A response to comments that it is "ironic that people say Sarah Palin is only where she is today because she's a woman. Obama is only where he is today because he's Black."
Obama is where he is today because he is well-educated, intelligent, rational, articulate, and persuasive. That he is half black is icing on the cake to many voters who, for years, have felt disenfranchised - including white voters who worked for and supported civil rights. These very assets - his intelligence, his Harvard education, his record as a community organizer and senator, his top-notch ability to deliver a speech - are also his shortcomings, along with his being black, in the eyes of a disturbingly large segment of American society. When did it become a sin to be smart?
Palin is where she is today because she is a woman who represents the most extreme fundamentalist views of the neo-cons. She is the poster child for their most deeply held beliefs (anti-choice, pro-guns, anti-sex-education, pro-big-oil, anti-environment - the list goes on) - and the fact that she's a woman won't hurt because, after all, she's not a black man. Moderate Republicans I know are horrified. This woman doesn't represent them, either. I'm offended that McCain so obviously believes that women's votes can be had so easily. I resent it. Any woman who truly supported Hillary, who now switches over to the McCain/Palin camp, was never a supporter of Hillary Clinton or the Democratic party. If the candidate's being a woman or a black man is all it takes to sway your vote, then you are not voting on the issues, you are not voting on your values - you are reducing this election to nothing more than a high school popularity contest. When my daughter was twelve, she tried to persuade me to vote for George W. Bush because he was "better looking than Al Gore." This is why we don't let twelve year olds vote. Unfortunately, too many adults still think like twelve year olds.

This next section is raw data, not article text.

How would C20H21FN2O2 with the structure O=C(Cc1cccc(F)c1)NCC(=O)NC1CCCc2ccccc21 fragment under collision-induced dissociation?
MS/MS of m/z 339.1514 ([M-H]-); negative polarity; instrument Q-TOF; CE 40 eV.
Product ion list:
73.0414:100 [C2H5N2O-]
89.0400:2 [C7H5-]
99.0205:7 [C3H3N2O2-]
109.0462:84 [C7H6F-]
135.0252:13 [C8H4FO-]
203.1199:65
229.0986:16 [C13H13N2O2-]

The Katie Couric interview (see snippet at Lipstick on Pygmalion, below) when compared to Sarah Palin's acceptance speech at the RNC highlights just what a good speechwriter, a little cram-coaching, and a big-print teleprompter can do for one's image. But the real test of someone's mettle is to see them wing it extemporaneously. Until I saw that interview, I though, "Okay - she stands for everything I'm against, but she's a sharp cookie and a woman not to be underestimated." Now? I am thoroughly disgusted. I don't know what possessed McCain to choose her, but I think it's about to backfire. As my son (age 12) observed last night after watching that clip:
"I'm starting to like Sarah Palin after watching that."
My jaw dropped. "WHAT?"
"She's making it much more likely that Obama will win."
Out of the mouths of babes. Maybe we should let the kids vote, after all.
By the way, I don't let my kids play "I'm for [fill in your candidate's name] because my mom [or dad] are voting for them," or "I hate [fill in your candidate's name] because my mom [or dad] says they stink." Oooh, no. I make my children think for themselves. I had my son watch the debates last night (which he gamely did, after I bribed him with pizza and root beer). He admitted, later, that he didn't understand any of what either candidate was talking about. I told him to keep watching the news, the debates, the papers - that eventually it would all click together in his mind. We discussed some of the issues and where both sides agreed and differed in their views and proposed solutions. Some of it, I don't understand either. ;) But no, my children will not be little automatons spouting the parental party line. It's much more important to me that they grow up thinking critically for themselves, that they be able to distinguish logic and fact from emotion and clever rhetoric.
A Democrat...raising Independents for the future. What a concept.
P.S. I did tell him to stick to CNN and the local news and not to watch Fox "News" or Pat Robertson. He's too young to be exposed to that much obscenity.